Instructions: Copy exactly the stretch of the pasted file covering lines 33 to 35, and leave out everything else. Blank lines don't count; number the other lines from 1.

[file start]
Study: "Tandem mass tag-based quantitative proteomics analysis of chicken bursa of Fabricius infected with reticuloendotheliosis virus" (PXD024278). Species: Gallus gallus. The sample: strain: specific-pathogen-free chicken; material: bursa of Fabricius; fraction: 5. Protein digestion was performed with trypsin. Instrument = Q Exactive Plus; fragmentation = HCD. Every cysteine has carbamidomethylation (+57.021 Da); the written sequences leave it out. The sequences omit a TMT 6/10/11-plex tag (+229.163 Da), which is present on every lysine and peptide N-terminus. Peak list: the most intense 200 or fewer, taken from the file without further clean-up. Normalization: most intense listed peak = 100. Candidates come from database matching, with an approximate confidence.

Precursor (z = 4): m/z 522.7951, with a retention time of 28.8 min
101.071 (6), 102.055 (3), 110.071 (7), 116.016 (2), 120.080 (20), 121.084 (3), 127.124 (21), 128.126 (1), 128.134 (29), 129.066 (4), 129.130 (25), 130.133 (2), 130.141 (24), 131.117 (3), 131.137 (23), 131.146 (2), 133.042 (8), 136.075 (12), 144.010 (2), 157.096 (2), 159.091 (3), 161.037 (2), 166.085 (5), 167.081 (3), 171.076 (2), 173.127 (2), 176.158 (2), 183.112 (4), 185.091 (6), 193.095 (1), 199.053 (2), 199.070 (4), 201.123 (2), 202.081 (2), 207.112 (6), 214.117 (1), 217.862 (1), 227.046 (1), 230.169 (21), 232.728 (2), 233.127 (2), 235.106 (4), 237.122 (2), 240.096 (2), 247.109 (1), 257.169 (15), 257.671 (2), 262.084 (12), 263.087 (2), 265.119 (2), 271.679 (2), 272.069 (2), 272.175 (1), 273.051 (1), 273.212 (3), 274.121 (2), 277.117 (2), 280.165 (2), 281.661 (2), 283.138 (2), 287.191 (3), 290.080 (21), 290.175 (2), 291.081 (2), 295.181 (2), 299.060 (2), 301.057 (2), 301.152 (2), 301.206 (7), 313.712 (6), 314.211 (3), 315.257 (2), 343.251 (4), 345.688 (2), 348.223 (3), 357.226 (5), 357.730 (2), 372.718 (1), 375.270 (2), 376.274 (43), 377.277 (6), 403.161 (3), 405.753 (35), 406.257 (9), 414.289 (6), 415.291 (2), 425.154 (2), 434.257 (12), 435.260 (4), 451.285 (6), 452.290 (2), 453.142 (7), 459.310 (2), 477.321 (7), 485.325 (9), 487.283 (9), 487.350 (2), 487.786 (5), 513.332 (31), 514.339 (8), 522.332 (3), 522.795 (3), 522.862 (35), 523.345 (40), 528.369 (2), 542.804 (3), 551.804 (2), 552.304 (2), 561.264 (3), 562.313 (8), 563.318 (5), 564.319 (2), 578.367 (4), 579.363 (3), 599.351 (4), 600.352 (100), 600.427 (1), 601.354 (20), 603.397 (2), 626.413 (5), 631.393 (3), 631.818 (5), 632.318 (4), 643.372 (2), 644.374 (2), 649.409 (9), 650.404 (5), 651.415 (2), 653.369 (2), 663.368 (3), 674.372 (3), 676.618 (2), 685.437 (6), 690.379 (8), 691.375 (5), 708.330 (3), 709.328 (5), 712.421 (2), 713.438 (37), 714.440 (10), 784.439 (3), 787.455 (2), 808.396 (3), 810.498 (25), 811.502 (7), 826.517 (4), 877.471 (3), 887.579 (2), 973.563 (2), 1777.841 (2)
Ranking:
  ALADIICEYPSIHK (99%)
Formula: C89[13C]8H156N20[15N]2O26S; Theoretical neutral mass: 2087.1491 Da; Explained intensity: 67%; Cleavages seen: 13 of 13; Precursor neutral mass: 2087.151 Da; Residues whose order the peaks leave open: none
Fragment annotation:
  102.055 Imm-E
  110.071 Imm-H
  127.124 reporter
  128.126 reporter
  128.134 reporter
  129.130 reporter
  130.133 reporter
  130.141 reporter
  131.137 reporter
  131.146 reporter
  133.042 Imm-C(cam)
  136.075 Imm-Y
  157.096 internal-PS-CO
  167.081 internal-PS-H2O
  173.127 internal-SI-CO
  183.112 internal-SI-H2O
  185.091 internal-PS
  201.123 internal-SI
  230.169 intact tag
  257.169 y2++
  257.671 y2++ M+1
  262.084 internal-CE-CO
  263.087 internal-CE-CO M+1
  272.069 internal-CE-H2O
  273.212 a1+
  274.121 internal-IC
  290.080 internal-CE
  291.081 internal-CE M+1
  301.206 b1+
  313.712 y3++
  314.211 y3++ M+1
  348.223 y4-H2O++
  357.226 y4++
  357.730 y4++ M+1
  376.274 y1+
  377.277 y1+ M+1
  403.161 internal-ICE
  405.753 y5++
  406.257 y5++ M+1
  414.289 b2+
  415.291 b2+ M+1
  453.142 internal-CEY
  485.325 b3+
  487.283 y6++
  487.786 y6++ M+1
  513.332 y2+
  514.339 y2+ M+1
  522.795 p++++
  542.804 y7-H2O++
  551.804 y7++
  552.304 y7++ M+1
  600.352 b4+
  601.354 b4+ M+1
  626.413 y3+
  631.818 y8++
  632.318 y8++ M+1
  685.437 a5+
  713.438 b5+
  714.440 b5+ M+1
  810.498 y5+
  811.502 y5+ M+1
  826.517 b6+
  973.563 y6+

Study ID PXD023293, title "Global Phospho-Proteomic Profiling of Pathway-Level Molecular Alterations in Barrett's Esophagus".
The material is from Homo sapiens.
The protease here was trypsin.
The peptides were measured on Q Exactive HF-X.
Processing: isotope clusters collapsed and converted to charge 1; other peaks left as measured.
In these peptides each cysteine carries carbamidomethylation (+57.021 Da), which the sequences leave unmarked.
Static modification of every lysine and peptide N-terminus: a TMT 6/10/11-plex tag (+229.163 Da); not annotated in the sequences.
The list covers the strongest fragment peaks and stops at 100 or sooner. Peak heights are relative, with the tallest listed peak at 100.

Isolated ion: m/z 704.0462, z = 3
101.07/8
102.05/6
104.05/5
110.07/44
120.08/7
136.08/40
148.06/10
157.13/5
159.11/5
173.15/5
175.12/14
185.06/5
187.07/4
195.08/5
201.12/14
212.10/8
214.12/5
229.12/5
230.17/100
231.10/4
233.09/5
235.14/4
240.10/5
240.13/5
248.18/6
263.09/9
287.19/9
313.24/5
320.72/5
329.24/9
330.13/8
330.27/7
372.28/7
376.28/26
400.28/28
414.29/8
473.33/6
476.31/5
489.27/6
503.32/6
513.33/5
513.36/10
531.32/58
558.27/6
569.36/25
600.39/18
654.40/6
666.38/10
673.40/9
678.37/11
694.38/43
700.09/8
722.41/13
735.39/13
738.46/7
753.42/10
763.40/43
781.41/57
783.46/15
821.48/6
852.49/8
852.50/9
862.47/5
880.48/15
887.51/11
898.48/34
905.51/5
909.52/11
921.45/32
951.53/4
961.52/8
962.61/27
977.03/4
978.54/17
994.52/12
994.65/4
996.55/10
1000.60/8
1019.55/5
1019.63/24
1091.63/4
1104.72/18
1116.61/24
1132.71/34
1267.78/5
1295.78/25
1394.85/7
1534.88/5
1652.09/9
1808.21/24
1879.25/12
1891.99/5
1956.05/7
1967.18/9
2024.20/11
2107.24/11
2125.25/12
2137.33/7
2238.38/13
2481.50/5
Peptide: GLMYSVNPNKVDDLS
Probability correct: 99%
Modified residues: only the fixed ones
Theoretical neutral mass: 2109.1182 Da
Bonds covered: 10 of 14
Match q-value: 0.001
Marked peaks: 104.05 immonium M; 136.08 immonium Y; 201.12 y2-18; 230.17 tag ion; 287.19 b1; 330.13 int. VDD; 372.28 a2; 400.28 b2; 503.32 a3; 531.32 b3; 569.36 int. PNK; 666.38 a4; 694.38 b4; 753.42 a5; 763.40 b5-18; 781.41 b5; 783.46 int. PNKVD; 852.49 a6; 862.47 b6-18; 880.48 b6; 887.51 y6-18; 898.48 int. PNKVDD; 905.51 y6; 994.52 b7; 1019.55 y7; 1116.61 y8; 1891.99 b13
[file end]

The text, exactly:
  274.121 internal-IC
  290.080 internal-CE
  291.081 internal-CE M+1